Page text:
Welsh missionaries and British imperialism

The Empire of Clouds in north-east India

Andrew J. May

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ISBN: 978-0-7190-8035-7
Series: Studies in Imperialism
Subject Area: History
BIC Category: Colonialism & imperialism
Published: November 2012
234 x 156 mm
336 pages
Publisher: Manchester University Press
  • Description
  • Author
  • Contents
  • Reviews
  • In 1841, the Welsh sent their first missionary Thomas Jones to evangelise the tribal peoples of the Khasi Hills of north-east India. This book follows Jones from rural Wales to Cherrapunji, the wettest place on earth and now one of the most Christianised parts of India. As colonised colonisers, the Welsh were to have a profound impact on the culture and beliefs of the Khasis. The book also foregrounds broader political, scientific, racial and military ideologies that mobilised the Khasi Hills into an interconnected network of imperial control. Its themes are universal: crises of authority, the loneliness of geographical isolation, sexual scandal, greed and exploitation, personal and institutional dogma, individual and group morality. Written by a direct descendant of Thomas Jones, it makes a significant contribution in orienting the scholarship of imperialism to a much-neglected corner of India, and will appeal to students of the British imperial experience more broadly.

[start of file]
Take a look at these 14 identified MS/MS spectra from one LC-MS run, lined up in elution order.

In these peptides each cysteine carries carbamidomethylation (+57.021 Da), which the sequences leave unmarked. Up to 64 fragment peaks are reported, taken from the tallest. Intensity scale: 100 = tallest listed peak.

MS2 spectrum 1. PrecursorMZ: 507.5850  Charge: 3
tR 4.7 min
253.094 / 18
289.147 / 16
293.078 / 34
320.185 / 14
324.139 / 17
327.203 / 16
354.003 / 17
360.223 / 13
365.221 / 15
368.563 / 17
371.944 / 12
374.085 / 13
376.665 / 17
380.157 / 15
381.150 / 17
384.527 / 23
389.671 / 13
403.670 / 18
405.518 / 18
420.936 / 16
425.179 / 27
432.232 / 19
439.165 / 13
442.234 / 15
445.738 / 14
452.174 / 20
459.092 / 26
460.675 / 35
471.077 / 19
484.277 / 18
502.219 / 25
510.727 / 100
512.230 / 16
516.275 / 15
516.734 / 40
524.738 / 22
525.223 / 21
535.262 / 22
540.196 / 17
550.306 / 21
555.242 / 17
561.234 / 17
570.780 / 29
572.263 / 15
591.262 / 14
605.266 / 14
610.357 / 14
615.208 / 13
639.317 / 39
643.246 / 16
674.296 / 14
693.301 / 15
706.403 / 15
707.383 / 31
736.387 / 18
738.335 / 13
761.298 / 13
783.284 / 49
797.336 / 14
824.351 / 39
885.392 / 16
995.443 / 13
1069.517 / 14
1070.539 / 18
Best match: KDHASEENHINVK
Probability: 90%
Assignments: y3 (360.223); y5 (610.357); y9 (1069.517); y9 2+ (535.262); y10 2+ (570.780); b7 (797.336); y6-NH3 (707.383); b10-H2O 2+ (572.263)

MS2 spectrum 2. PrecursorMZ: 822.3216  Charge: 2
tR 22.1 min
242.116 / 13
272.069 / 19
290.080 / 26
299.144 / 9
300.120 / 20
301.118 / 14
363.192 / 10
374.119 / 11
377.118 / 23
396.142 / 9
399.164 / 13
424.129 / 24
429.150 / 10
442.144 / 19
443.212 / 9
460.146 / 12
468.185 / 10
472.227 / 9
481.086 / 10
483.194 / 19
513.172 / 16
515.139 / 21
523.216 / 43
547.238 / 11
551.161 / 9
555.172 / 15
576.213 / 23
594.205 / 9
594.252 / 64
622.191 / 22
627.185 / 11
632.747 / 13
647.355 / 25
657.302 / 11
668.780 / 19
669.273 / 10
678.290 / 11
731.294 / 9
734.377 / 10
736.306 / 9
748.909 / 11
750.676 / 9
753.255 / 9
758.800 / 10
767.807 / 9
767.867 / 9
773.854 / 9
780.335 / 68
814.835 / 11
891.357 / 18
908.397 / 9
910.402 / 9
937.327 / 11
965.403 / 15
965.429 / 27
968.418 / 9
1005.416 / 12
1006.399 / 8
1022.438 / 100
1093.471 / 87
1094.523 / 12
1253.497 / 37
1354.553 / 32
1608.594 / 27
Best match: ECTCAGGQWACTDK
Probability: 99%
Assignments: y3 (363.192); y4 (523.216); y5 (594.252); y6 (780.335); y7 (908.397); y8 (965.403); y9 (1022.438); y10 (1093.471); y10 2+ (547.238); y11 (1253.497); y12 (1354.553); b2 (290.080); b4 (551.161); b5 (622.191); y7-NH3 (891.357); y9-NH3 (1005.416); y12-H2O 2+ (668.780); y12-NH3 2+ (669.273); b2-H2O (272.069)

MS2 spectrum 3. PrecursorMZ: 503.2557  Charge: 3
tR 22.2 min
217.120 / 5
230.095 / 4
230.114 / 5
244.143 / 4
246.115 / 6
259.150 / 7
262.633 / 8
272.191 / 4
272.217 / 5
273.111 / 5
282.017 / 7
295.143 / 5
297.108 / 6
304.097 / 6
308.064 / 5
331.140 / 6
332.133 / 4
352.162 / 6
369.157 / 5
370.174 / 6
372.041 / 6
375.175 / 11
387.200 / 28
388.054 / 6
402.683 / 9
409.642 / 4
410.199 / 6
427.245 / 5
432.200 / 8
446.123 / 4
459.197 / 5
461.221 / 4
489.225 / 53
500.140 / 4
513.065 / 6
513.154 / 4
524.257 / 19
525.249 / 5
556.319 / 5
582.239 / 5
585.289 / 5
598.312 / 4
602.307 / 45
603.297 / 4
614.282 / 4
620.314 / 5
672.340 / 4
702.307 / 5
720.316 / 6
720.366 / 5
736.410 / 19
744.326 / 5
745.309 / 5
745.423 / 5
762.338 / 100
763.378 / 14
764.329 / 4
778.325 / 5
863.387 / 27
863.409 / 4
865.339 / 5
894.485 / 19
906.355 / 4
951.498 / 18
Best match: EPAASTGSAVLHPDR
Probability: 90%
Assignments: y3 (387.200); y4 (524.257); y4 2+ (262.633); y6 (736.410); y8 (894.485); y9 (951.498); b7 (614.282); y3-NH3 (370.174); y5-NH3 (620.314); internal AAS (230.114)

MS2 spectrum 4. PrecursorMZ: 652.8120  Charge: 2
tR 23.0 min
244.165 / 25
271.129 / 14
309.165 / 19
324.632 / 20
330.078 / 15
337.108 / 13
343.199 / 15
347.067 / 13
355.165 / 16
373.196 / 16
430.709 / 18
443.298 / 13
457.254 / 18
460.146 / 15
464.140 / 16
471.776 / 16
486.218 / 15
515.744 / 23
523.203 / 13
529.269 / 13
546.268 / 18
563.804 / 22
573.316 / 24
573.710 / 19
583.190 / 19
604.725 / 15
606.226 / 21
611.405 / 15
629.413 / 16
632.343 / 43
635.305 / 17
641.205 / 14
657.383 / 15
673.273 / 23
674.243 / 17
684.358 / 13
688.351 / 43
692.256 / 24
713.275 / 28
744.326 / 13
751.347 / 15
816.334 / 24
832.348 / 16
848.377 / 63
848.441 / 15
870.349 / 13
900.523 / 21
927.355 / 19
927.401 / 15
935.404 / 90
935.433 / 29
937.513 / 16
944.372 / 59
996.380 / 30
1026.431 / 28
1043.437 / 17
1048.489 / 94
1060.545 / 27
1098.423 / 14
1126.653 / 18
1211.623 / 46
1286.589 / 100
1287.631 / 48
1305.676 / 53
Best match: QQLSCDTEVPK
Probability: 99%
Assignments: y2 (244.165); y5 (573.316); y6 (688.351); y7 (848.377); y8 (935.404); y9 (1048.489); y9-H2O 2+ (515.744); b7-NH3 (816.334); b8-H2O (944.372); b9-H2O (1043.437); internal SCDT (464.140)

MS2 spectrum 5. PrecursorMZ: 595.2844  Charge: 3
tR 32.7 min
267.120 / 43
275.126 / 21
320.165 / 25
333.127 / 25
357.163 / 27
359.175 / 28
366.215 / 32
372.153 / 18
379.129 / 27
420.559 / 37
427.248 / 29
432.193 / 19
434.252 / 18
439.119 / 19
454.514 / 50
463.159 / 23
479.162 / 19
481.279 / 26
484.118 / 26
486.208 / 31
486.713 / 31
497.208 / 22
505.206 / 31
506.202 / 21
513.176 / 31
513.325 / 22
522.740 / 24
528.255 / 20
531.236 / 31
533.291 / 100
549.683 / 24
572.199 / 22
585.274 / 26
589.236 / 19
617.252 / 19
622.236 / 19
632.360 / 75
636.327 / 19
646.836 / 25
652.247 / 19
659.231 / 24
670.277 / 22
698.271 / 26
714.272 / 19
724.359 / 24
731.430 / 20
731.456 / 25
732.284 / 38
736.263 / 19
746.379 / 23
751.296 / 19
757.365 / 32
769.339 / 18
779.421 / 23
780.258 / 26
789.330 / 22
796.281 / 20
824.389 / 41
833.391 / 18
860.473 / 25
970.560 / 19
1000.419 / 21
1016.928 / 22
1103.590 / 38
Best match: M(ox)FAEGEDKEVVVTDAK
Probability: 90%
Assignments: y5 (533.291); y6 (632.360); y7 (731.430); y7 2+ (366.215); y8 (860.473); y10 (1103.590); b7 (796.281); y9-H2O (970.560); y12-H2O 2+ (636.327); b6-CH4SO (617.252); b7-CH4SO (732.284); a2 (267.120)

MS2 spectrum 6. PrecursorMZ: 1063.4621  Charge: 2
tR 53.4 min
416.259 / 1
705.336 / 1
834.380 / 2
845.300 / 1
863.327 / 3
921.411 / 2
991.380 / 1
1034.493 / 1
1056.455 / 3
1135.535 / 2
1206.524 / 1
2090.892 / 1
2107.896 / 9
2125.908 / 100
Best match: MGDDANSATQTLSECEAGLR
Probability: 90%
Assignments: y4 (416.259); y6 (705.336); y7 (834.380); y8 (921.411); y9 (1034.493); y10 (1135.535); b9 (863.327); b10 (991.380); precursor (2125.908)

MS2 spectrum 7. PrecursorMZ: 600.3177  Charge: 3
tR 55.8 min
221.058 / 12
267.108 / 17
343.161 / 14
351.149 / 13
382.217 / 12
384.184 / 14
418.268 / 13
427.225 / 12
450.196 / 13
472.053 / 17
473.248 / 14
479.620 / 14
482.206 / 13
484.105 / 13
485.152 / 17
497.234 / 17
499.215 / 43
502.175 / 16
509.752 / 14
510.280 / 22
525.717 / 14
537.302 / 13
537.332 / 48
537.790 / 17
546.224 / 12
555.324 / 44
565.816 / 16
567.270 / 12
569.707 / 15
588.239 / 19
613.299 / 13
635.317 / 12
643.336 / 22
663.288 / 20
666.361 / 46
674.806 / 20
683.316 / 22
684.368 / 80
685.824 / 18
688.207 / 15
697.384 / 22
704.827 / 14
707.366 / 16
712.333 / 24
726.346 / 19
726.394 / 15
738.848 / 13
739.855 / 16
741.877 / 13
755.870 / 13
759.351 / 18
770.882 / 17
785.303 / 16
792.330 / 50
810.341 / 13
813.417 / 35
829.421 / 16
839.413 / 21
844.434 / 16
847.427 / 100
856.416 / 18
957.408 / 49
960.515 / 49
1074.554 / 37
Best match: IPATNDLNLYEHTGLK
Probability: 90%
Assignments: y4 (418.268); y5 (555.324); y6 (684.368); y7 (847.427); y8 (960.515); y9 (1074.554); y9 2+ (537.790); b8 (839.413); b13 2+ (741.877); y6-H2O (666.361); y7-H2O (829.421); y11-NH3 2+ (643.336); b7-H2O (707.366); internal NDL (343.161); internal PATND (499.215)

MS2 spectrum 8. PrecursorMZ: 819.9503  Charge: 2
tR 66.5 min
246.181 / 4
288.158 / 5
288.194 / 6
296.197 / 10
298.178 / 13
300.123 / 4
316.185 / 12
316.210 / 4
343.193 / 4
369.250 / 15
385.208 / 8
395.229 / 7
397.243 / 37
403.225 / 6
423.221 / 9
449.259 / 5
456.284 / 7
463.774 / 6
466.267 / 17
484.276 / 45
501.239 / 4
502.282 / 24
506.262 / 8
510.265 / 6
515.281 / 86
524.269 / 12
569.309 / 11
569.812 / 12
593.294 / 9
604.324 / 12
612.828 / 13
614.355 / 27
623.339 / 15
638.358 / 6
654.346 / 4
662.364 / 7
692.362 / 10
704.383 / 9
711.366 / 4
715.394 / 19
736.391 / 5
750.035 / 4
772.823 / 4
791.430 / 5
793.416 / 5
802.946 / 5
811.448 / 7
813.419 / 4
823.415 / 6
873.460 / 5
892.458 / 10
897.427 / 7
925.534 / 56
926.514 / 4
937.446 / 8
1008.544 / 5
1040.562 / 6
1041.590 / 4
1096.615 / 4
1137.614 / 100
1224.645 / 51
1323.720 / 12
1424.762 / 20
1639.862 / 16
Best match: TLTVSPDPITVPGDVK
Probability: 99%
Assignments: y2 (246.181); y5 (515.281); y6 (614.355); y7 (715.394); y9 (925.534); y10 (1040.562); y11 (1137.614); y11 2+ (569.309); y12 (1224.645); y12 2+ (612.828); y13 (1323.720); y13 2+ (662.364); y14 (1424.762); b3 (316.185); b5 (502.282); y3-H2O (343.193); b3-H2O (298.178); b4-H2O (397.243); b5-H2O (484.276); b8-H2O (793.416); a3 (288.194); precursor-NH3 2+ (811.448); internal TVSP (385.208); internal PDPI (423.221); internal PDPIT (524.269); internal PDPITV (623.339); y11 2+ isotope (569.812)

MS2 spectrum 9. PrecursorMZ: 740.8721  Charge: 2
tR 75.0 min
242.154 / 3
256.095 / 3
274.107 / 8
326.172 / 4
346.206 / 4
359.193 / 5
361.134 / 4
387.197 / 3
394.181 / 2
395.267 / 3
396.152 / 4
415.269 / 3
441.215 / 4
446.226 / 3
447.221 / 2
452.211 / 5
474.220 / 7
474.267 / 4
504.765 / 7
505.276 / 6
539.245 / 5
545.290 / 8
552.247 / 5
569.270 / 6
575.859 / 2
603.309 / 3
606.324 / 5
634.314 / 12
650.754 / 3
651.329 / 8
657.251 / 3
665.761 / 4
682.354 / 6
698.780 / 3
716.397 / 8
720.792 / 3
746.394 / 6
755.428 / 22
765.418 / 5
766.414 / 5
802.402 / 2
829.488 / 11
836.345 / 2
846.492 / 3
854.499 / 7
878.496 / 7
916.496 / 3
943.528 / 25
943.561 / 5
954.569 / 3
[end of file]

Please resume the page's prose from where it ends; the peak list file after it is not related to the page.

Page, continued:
General editor’s introduction
    Part I Preparations
    1. Some kind of preacher
    2. Voyaging: two places at once
    3. Networks and precursors
    Part II The flag on the mountain
    4. Drawing the frontier
    5. The tranquillity of the borders
    6. The richest collections
    7. Creatures of a day: Christian soldiers
    Part III The work on the Hills
    8. The banner of the cross
    9. Cultural transactions: the letter and the gift
    10. Intimacy and transgression
    Part IV The borderlands of law and belief
    11. The pen and the sabre
    12. The refulgent cross and the heathen carnival
    13. The country is ours
    Andrew J. May is Associate Professor of History in the School of Historical and Philosophical Studies at the University of Melbourne
    [...] This book is thus an important part of the history of both missions and empire. It is very carefully put together, with complexity and nuance—as well as a beautiful writing style that made it a pleasure to read.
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